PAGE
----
Friday, March 4, 2011

Disappointment, Part 1

I have had a big fish on the line for the last couple of months. I wanted to blog about it, but I felt it wise to wait to see if I would get it in the boat or it would get away. It seems it got away. My line has snapped. Fishie go bye bye.

Now, instead of writing about the new chapter in my life, the new transition, the new adventure, instead I am going to write about the disappointment, the frustration, and the confusion I find myself experiencing. Instead of writing to interest my readers with an unusual story, now I am writing to purge my own soul of a toxic reality.

-------------------------------Part I----------------------------------------

At the university where I teach engineering, there is a large apartment-style dorm that is dedicated to engineering students. A lot of the students that are in my classes live there, and I have been there many times for various events. It's a beautiful building and the university is rightfully proud of it. The goal of this concentrated cluster of engineers is to cultivate a sense of identity in the students, to provide a place where they are surrounded and supported by their own kind, and where life-long friendships are forged in the furnace of Fourier transforms and some other thing that starts with f.

Living in the midst of the students, right in the dorm, is the family of an engineering faculty member, called the Faculty in Residence. And as the former FIR was stepping down, the opening for a new one was announced last November. I came home one day to discuss with my wife the idea of applying for it. Surely, I thought, The M would be open to this. Surely she would, like I did, immediately see how we were perfect for this role. Surely she would see the vision I had for it and for our family and agree that this was the greatest idea in the history of good ideas.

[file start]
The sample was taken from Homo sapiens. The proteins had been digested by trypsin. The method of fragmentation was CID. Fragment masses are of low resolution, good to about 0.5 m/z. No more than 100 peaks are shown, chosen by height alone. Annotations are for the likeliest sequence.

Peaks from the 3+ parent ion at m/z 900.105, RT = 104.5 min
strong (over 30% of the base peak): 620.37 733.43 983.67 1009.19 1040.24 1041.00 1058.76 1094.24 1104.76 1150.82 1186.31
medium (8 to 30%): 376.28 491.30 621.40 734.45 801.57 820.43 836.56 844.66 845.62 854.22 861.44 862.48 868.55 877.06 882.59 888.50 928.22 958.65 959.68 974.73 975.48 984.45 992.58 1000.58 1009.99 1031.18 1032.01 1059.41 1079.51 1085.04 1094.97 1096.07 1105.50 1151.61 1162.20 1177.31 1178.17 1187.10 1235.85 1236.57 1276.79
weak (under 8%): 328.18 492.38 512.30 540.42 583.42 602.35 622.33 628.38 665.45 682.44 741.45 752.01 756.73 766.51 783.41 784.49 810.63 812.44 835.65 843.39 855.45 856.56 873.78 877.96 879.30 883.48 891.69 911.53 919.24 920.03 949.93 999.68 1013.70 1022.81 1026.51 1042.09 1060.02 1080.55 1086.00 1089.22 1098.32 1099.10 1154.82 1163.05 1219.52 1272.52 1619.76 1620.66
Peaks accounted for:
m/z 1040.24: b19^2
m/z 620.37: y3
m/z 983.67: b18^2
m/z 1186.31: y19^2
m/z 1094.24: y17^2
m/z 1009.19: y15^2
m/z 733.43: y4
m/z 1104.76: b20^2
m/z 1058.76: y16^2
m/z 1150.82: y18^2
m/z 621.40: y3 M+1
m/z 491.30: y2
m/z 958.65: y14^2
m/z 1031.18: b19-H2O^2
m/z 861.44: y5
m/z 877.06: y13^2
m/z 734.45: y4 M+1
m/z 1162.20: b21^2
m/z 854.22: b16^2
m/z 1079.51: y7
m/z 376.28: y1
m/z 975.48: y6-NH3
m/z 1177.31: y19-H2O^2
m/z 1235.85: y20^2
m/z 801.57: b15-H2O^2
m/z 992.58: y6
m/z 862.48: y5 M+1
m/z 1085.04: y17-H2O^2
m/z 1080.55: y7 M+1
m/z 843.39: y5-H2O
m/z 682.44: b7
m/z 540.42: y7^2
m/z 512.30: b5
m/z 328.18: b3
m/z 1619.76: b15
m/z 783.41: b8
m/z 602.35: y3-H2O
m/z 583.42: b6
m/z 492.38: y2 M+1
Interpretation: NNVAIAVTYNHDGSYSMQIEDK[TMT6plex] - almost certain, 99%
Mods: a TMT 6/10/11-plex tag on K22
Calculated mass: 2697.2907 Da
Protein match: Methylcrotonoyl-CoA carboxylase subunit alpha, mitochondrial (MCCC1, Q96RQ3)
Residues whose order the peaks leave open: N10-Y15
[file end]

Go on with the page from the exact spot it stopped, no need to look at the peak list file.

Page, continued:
"What? Sell the house and move into a college dorm? Are you crazy?" What about the boys' school? They were both thriving in their schools. It's not a good time to sell the house. "Maybe in ten years" she said. I listened for a while, but I was not convinced that her cons outweighed my pros. Nonetheless, after so many years of marriage I have learned when to push now and when to wait and push later. It was time to push later.

2 comments:

Redlefty said...

Very sorry, my friend. I grieve along with you.

Laurie Matherne said...

May I suggest that you consider a book purchase? Shattered Dreams by Larry Crabb. When I was MUCH younger, I dreamed of living full time for most of my life in the countryside of Mexico, as a missionary. That didn't happen. I was shattered for some time. I didn't have a husband to negate my vote, but a group of concerned people in my church and elsewhere who made that decision for me. And now? I am a much more compassionate person than before the Great Correction. Love on, brother. And keep writing.